The ultimate goal of the systems biology approach in medicine is to understand cellular function and interaction in a complex organ system and how perturbations relate to disease development and progression. The advancement of biomedical technologies able to comprehensively assess a specific molecular domain in human biosamples provides now datasets of sufficient depth to start to define cross cutting disease mechanism. Most notably we have seen rapid adaption of next-generation sequencing technology via RNA-seq, and scRNA-seq, and GC–MS via metabolomics and proteomics to collect genome scale information from human renal tissue obtained by biopsy. This is particularly impactful for renal research, as kidney cellular physiology will benefit greatly from the integration of different omics data across the different layers of data sets and nephron segment (Subramanian et al. 2020).
Integrating omics data can be subdivided into two main concepts: the post-analysis approach and the combination approach. The first approach integrates omics data by analyzing each omics data separately and then validating the results with other, orthogonal omics data. This approach is based on the integration of observations from different analyses of omics data (Pinu et al. 2019). There are two methods: top-down and bottom-up data reduction (Yu and Zeng 2018). The top-down method uses genomic and transcriptomic data to predict phenotypic responses and identify enriched signaling pathways, which are then validated by targeted metabolomics and proteomics. The disadvantage of this approach is that changes in genes, proteins, and metabolites do not necessarily directly correlate. In the bottom-up approach, significantly different metabolites are used to focus on the upstream pathways responsible for their alterations. The low coverage of metabolomics (one hundred measured metabolites versus thousands of measured genes and proteins) has been a major disadvantage of this approach, which limited the interpretation towards a comprehensive mapping across the multiscalar data domains to date.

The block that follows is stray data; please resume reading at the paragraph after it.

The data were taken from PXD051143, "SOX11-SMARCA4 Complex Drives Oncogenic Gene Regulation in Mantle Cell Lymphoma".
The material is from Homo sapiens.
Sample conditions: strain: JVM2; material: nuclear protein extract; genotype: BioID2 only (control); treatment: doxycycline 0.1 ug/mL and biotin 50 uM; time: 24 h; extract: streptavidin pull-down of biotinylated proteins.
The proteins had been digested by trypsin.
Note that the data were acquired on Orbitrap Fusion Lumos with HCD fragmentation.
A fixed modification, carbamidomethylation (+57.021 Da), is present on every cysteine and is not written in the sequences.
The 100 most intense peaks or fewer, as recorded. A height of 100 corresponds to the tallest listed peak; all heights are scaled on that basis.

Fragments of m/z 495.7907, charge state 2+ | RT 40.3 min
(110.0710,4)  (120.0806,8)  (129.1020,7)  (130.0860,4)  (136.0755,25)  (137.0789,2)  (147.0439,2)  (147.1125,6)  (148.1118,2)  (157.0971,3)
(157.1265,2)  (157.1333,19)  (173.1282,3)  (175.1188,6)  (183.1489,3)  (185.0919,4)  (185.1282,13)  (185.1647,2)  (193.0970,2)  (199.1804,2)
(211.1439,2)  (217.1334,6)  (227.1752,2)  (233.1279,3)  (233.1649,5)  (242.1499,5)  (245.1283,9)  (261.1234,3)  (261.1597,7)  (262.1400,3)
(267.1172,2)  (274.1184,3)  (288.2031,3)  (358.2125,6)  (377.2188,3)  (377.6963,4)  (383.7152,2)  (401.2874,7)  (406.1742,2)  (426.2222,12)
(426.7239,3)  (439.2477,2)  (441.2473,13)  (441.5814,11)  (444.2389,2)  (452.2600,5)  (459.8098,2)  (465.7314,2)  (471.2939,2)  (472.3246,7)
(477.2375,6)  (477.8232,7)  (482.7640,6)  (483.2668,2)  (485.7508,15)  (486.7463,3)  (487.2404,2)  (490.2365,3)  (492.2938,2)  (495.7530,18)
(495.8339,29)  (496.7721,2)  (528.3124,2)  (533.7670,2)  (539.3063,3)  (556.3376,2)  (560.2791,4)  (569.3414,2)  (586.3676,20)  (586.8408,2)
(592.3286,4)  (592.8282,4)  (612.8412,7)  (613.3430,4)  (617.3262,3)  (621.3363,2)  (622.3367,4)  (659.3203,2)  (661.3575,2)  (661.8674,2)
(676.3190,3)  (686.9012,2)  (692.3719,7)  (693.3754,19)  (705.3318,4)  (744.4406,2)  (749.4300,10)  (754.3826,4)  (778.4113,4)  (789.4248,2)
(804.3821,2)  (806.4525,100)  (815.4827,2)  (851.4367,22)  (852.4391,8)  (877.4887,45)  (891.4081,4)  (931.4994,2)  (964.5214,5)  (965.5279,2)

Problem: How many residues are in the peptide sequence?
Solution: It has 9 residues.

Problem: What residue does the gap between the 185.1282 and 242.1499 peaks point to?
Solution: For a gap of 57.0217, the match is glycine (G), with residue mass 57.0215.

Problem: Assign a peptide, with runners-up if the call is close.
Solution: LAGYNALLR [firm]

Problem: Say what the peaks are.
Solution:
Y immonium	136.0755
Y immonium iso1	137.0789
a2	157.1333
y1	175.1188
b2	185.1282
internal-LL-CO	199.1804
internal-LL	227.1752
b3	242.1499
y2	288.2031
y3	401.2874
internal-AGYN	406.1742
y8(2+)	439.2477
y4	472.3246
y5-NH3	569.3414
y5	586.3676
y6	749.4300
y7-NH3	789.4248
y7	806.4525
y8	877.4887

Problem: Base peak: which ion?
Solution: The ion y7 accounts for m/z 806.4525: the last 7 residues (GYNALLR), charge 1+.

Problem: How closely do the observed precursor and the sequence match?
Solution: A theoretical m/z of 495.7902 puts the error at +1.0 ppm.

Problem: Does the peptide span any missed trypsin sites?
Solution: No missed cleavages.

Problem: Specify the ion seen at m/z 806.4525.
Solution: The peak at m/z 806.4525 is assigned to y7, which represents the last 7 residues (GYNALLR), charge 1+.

In the combination approach, omics data is combined prior to data interoperation and visualization. The idea is to identify similarities between different omics data using mathematical methods such as Canonical Correlation Analysis (CCA) (Rohart et al. 2017) and orthogonal Two-Way Projection on Latent Structures (O2PLS) (Bouhaddani et al. 2016). More details on the methodologies and statistics behind these approaches can be found in the review from Subramanian (Subramanian et al. 2020).
Which datasets can be used in systems nephrology